I remember the first time I saw this poster at the Fire Station House (I believe it is now called the “Pride House”) on Stanford
campus. It is quite difficult still to capture in words the precise feeling of joy that the sight gave me. The idea of these famous people of different races and talents were identified as lesbian
, gay or bisexual was beyond belief and tremendously comforting, especially for my then 17 year old self.
I spent my undergraduate years working actively as a member of the lesbian gay bisexual transgender queer/questioning community (LGBQQT… Yes, we tried to cover everyone). In some ways, I hoped that my work on campus was meaningful and helpful. For myself it was as it meant doing something for my community and also belonging to a community.
The reality was that back then I did not feel accepted as a part of the Black student community either while in a southern public high school or at Stanford due to my sexuality. Being Black, lesbian, and highly partial to heavy metal and dressing goth didn’t seem to fit in with what I understood those community expectations to be, which were to be… straight and into hip-hop/rap and R&B (okay, I did some stereotyping of my own ;)) Also, I never seemed to fit in with the profile of people’s notion of a “Jamaican
Apparently, I didn’t sound Jamaican (and still don’t I’ve been told). I didn’t act Jamaican (this is due the aforementioned heavy metal/goth thing). I was also a good student and made friends within the non-Black community
(this was an issue in high school not college). All of these factors afforded me the label of “oreo” in high school, i.e. “Black on the outside, White on the inside.” Teenagers can be so very cruel… and tedious.
Regardless of the critique, I still continued to be my quite strange Jamaican self to this day and am the happier for it.
"True Mirror Image," photography by Dolores Juhas (2010). Copyright (c) Dolores Juhas. All Rights Reserved.
I’ve never really had to “come out” in any really major ways. I told my mother I was a lesbian when I was 18, but then proceeded to confuse her by dating men for a year after that. I also took my first girlfriend to prom in 1995, but that failed to make the headlines in central Florida even though the issue continues to cause scandal in the south. I guess Poinciana High was ahead of its time, but didn’t know it.
My sisters eventually asked me some years after my coming out to my mother if I were indeed a lesbian, and I believe I answered them. We are a private family for the most part, and can be evasive in disclosing our personal lives.
From the time I arrived at Stanford in 1995 until… well… last year, I have managed to live a life completely and utterly surrounded by the gay community
. I actually didn’t have any straight friends that I could readily identify. I could take it a step further actually. I actually didn’t really have any gay male friends I could readily identify. That’s right, I have spent a good portion of my adult life surrounded solely by women, primarily lesbians until recently.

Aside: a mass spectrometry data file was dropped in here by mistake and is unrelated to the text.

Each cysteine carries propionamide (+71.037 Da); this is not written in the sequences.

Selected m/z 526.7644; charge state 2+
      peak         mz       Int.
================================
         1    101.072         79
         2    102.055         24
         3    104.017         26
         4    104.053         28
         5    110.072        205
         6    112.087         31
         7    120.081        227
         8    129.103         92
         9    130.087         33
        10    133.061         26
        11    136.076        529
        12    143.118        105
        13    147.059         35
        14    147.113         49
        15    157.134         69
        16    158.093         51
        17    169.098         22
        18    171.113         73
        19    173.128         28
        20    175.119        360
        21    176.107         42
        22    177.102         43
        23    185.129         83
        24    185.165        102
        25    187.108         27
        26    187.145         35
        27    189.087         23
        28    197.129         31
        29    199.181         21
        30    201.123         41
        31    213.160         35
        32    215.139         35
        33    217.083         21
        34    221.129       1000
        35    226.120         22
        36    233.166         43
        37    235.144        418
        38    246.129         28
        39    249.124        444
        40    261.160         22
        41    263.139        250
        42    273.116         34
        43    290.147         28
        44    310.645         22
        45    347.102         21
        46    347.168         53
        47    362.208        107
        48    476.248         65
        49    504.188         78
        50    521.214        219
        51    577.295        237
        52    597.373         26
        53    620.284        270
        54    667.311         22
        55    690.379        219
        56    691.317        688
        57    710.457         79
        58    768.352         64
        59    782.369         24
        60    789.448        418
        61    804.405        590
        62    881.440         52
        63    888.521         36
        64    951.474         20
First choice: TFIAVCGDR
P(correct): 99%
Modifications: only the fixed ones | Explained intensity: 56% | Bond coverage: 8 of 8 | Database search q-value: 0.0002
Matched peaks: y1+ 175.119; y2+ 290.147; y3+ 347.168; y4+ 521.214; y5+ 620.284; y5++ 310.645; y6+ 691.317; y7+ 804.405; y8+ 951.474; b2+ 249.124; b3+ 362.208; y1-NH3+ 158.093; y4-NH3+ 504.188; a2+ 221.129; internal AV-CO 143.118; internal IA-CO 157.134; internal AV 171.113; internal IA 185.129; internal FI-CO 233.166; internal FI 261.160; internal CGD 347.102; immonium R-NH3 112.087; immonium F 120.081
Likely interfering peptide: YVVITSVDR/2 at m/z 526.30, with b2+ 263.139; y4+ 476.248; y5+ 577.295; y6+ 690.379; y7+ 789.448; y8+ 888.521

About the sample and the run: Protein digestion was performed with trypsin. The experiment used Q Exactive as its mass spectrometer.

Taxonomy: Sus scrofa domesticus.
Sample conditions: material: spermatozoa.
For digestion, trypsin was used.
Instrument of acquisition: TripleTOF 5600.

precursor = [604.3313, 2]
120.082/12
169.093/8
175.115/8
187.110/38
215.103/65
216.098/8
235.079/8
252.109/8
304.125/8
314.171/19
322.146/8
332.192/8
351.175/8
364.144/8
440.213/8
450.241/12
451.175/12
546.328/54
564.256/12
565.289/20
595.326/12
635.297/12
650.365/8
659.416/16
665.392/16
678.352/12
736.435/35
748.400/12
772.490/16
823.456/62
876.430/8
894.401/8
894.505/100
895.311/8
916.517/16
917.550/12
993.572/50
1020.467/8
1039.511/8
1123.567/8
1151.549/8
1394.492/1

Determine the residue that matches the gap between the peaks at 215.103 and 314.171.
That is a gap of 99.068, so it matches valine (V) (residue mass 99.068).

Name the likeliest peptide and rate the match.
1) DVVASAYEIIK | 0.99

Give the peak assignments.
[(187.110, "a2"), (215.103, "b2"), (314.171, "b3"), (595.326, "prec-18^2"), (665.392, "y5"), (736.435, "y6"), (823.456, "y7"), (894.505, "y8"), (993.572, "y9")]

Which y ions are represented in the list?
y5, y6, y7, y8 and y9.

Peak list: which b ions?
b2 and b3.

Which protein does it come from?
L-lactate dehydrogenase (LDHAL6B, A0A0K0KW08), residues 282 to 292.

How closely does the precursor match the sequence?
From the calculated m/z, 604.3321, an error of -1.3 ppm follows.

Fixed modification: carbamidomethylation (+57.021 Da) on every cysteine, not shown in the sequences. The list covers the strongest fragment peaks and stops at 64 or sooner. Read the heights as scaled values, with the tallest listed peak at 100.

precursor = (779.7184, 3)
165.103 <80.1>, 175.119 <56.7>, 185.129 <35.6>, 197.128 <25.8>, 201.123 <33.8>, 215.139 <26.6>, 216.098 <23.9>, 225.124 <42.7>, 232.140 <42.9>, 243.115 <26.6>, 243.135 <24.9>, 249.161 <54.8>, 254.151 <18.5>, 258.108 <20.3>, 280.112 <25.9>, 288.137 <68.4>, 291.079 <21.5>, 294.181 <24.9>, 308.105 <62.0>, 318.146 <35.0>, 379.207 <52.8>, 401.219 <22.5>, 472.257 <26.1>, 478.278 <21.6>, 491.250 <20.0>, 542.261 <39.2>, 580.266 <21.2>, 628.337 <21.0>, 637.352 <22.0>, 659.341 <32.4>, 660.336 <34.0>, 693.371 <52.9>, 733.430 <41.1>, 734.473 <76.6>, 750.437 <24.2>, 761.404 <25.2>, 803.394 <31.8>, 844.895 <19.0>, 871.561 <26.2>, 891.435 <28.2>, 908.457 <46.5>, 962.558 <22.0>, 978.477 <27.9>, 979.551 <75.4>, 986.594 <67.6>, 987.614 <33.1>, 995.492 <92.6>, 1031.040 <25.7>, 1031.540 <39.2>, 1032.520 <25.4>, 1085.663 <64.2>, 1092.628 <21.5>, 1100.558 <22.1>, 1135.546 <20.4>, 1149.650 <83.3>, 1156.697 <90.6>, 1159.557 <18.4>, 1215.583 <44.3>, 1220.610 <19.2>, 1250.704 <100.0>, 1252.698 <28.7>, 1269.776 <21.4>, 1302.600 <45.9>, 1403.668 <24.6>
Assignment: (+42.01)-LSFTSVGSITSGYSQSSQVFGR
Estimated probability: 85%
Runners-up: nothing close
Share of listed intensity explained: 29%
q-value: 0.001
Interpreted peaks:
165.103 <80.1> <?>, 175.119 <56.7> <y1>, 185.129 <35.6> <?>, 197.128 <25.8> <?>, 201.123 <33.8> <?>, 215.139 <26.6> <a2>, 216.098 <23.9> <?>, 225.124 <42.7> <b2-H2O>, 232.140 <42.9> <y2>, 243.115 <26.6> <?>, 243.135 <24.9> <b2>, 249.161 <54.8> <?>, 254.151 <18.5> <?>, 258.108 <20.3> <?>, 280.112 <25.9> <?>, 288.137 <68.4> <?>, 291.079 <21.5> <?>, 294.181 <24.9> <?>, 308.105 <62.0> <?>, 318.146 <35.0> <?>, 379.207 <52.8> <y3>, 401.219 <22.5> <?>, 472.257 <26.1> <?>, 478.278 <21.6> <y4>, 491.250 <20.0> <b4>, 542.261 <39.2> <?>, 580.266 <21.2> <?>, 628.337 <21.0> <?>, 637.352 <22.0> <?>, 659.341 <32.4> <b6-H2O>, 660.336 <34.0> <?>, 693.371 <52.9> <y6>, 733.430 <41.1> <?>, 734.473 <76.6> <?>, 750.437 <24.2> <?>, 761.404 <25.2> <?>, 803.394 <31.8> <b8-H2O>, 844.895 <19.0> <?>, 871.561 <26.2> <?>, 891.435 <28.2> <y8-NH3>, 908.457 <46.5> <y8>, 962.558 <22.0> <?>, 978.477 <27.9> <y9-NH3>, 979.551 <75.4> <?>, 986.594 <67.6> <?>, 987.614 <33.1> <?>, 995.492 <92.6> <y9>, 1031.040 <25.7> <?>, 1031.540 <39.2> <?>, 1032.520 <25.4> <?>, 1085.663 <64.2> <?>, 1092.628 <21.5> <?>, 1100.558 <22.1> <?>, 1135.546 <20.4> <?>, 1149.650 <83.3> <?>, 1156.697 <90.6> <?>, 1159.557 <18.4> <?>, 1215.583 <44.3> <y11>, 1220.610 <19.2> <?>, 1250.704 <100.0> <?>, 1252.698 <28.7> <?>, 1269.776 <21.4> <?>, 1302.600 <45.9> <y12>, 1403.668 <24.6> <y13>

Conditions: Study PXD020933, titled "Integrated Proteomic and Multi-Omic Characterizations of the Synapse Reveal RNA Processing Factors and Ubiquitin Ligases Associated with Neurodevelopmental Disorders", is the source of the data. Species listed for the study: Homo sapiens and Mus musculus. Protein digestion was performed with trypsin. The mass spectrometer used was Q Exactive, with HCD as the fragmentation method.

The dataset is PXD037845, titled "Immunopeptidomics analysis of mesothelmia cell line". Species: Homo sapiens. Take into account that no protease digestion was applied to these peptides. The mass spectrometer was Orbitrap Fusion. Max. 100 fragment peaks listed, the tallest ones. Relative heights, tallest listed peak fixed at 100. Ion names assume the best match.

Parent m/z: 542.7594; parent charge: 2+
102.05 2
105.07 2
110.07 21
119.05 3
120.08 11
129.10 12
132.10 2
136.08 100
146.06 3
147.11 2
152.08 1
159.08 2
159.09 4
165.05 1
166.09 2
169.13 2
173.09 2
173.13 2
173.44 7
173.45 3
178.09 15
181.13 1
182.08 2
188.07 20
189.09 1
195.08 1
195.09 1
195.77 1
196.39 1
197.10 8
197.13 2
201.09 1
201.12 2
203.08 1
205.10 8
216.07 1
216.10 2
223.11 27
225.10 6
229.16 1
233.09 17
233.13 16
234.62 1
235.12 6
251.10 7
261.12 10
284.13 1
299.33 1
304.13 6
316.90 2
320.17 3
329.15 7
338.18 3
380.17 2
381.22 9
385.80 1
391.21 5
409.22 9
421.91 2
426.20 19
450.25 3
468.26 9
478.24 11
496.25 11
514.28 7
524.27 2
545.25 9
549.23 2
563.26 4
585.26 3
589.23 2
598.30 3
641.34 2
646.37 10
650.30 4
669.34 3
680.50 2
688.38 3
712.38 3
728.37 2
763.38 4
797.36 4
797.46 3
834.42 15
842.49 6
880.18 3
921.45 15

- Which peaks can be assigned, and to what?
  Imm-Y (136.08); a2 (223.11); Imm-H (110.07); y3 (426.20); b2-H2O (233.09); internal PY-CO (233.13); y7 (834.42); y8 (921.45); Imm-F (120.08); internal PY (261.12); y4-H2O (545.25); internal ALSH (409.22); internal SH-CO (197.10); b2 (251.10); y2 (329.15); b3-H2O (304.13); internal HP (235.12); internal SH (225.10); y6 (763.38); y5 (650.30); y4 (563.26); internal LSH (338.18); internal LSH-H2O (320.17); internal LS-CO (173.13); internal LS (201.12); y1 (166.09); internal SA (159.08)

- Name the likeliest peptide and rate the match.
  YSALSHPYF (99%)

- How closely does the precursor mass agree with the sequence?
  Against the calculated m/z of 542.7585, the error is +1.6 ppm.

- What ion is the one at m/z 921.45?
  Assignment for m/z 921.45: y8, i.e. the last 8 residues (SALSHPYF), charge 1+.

Being known as a lesbian has been a crucial part of my identity. It is something that most people would have known about me within… oh, five minutes of a conversation. My self-identity was a kind of list that I could state like this, “Hi, I am D. I am Jamaican. I am lesbian. I am a confirmed Catholic. I am Buddhist. I am a therapist
….” and so on.
I suppose one could say that every conversation was a process of coming out. In a way that is the lot in life for those of us who are perceived as “different” in some way from the majority of society.
I believe it was my senior year at Stanford when a lesbian friend of mine asked to speak with me about something personal-I should have recognized my calling then. Of course, I thought that this was going to be news of the start or end of a relationship. I was right. It was news of the start of a new relationship. The relationship, however, was not what I expected.
She sat me down and told me that she had met someone very very special in the past weeks. I said things like “Uh huh” (being a young adult and all). She then told me that this very very special person was a man. I said things like “Uh huh.” (being a young adult and all).
And then it hit me. She said the word “man,” but she is a lesbian like me.
It was jarring. However, I have a tendency to be open to change. This was simply a change and one that I could easily accept. She was my friend that was all.
What was shocking was to hear that when she had told other lesbian friends about her new love, they had abandoned her and had felt betrayed by her… (It made me think of the 90s lesbian film Go Fish.) Wow, I thought… I am so glad not to be in that position…
"If you had 5 minutes...," collage with magazine and cardstock by Diedré M. Blake, (2010)
Fast forward some decade plus to my current life. My ex stated to me, in no uncertain terms, approximately two years ago that she thought that I was straight or interested in dating men.
Now, given the fact that I’ve self-identified as lesbian since the age of 11, the idea seemed quite preposterous. Even my dating of men at the age of 18 was a complete experiment on my part… and it was an utter disaster-even my mother told me to quit while I was ahead!
More recently as my world has expanded to include more diverse groups of people, I recognize that I am open to dating whomever I please. Does it mean that I have de-label myself “lesbian”? Should I now proclaim bisexuality? Eh, I don’t think so.
I am simply myself. And to be quite frank, I am quite sick labels in general… and if I must have one, then I will go back to the good ole tried and true “Queer” that was (and possibly is) so popular in California.
Until next time!
Self-potrait, photography by Dolores Juhas